In one sense, this book’s tendencies can be explained by the book’s subtitle: A Life of Nietzsche, making such a concentrated focus on the chronological and relational events of Nietzsche’s life more understandable. In this sense, the book announces its intentions as clearly as does Julian Young’s Friedrich Nietzsche: A Philosophical Biography. But this is all problematic in light of the book’s own stated understanding of the importance of autobiography and philosophy, and even more frustrating when the figure under examination is Nietzsche, whose activities and relationships were of a generally mundane character in stark contrast to the radical nature of his thoughts. While Nietzsche’s fits of creativity are mentioned, as is his tendency to walk for long distances and scrawl nearly illegibly in little notebooks, Prideaux’s prose sometimes lapses into generalities that fail to capture the paradigm-shifting genius of Nietzsche’s “concept-quakes.” One prime example is that in the book’s pages of illustrations is one photograph of the author at Sils-Maria, “the rock where Nietzsche experienced the Zarathustra revelation.” This revelation is mentioned in the main text of the book, yes, but recounted with none of the feeling or intensity that one would usually ascribe to something labeled as a “revelation.” The riveting prose style that opens the book seems to fade over time, so that the story of Nietzsche’s life becomes a mundane list of his activities, walks, and social relationships, generally devoid of any real character or flair. Little separates Prideaux’s description of Nietzsche’s characteristics and behavior from any of the other intellectuals and socialites with whom he associated, so that Nietzsche–whose philosophy champions self-determination and a disregard for the fetters of society, and who saw himself as emblematic of or at the very least a precursor to such free-spirited behavior–comes across as not so different than most of his contemporaries, save for the rapid onset of his career-ending mania. The radical philosopher is actually lost in the effort to understand the vagaries of his life.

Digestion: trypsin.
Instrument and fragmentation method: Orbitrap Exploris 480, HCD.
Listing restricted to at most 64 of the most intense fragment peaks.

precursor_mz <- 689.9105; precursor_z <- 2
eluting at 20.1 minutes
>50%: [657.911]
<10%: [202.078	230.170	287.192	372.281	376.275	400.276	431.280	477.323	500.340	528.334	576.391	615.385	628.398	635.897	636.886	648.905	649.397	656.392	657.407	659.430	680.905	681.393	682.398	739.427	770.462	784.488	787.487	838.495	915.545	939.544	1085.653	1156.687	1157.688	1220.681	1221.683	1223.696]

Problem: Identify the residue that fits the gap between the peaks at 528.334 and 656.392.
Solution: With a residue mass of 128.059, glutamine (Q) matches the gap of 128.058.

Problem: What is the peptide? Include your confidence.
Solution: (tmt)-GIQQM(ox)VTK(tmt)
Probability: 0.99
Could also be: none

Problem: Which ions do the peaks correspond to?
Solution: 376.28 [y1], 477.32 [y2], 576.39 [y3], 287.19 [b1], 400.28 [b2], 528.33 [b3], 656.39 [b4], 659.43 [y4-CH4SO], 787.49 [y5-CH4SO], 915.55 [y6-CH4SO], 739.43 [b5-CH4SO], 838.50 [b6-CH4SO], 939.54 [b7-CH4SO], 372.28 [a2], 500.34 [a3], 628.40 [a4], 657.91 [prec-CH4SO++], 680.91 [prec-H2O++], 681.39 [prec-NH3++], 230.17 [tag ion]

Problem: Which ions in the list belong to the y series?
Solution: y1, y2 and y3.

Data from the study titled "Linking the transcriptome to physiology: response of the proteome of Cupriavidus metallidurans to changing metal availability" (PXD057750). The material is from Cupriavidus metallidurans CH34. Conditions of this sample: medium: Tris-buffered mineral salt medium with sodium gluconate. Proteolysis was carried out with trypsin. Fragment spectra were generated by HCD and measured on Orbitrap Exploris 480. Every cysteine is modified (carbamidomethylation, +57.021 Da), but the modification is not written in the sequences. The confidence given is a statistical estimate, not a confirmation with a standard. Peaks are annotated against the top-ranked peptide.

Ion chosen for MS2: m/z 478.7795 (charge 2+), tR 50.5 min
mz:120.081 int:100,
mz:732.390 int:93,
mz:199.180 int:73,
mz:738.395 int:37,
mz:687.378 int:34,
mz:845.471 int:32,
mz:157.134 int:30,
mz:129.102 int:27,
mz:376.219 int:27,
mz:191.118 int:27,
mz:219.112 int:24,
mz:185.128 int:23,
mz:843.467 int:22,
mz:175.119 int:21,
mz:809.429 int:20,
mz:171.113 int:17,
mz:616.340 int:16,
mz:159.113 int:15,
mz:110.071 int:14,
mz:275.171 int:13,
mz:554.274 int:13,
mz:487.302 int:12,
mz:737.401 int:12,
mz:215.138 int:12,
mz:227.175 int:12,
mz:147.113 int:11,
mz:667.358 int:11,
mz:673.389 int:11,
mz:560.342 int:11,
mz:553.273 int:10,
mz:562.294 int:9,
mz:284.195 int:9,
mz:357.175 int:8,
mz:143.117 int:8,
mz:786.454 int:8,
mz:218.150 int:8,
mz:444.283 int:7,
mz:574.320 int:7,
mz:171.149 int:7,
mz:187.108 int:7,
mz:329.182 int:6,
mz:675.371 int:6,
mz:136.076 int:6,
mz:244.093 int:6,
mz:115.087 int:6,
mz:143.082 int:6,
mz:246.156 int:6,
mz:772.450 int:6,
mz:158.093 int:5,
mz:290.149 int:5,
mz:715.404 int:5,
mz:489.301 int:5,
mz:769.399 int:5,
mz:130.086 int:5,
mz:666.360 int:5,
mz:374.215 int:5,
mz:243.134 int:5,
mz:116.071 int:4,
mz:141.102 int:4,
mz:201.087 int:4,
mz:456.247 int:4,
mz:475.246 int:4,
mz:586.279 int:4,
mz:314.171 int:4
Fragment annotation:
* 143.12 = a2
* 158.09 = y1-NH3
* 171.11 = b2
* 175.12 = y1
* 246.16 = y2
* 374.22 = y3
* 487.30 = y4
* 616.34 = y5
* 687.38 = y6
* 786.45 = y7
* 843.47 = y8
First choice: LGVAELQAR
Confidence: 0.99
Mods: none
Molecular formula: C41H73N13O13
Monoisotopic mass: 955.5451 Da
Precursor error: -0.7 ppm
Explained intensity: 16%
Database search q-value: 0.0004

Ultimately this is a biography rather than a philosophical survey. There is much to be said for Prideaux’s careful defenses of Nietzsche’s life and behavior, and even material from friends and contemporaries of Nietzsche that can be of use to scholars in understanding and explaining the inscrutable thinker. In this sense, the book accomplishes its aim of illuminating at least some of Nietzsche’s philosophy through exploring his life. But it feels as if the book can never quite get out from under Nietzsche’s widespread fame and influence. It attempts to walk the line between discussing his life and his work and never strikes an ideal balance, to the point that it seems unable to satisfy either the scholar of Nietzsche or a newcomer to his philosophy. For the first audience there is little depth to be found in philosophical discussion; for the second this same vagueness serves as a poor introduction to all but the most basic of Nietzsche’s ideas.

One could easily argue that the book flounders because striking a balance between philosophical rigor and biographical enthusiasm simply is not possible. And if the notion of philosophy as autobiography that Nietzsche clung to means that the two ideas are entirely inseparable, then making any attempt to choose one or the other side is doomed from the start. Fully committing to one’s philosophy was the quality that Nietzsche admired most in the thinkers he saw himself in opposition to, Socrates and Jesus, and was a standard that he set for himself and to which he strongly adhered. Prideaux’s book has much in the way of information and style going for it but falls short in capturing this sensational quality to Nietzsche’s work, life, and words.

Competing Interests

The author has no competing interests to declare.


Young, Julian. Friedrich Nietzsche: A Philosophical Biography. New York: Cambridge University Press, 2010. DOI: